She had turned me back around so I was facing into the rest of the salon. “You don’t swim, by chance, do you?” I asked her. It was then that I think she figured it out. Not the half-truths of my plot, but the loose threads joining back together over large amounts of distance. She walked away slowly off to the side of me and went through a door, either outside or to the backroom. I spun around and looked in the mirror. With my hair half done, I looked like my brother. I took my fingers and slicked my hair back a bit, stubborn all over, and though it lay down for a second it soon began to rise to its ends.

It was getting dark early, and when I went outside and looked around I was washed over with the blue of the moon. Science dictates that the stars were sharp and shaking with energy, but when I looked at them they seemed as smooth and calm as still water.



Syd Barrett is that crazy dude who Pink Floyd wrote a bunch of songs about. Some folks stand by Piper at the Gates of Dawn as the best Pink Floyd album. Even though I'm not one of them, I still call dibs on the name Rowdy Roddy Piper At the Gates of Dawn for my solo album.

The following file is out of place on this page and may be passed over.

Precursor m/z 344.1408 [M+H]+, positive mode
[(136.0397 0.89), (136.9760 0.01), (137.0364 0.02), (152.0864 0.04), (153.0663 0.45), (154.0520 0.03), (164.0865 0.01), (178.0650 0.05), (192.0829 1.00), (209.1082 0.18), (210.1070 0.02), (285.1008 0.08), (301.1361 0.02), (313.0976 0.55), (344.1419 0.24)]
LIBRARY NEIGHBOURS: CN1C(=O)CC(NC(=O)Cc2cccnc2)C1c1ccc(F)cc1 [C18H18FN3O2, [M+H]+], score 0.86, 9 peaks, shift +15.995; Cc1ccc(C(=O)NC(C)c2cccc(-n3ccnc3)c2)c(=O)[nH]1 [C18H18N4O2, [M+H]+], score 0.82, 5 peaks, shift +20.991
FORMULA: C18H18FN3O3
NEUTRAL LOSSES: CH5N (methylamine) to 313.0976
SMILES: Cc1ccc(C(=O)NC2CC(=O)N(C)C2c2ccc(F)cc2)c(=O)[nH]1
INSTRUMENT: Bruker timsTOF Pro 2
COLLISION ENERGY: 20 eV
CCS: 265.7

Misti Rainwater-Lites is a wild Texan, sort of like Terry Funk meets Hope Dworaczyk. Her writing has appeared all over the damn place, and you can check out her videos on YouTube. (Might I suggest "Anal Lollipops" for y'all?) (And since it came up on the YouTube search, might I also suggest "Tampon Lilliopops" by Skinless for y'all?) Some of you might know her as the person behind the coolest pen-name ever: Roxi Xmas. Some of you might not. If so, you're fuckin' up. Do some Googling (and visit her blog, Chubacabra Disco).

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Next week: a story based on "It's a Long Road" by Dan Hill, as suggested by musician Topon Das of Fuck the Facts.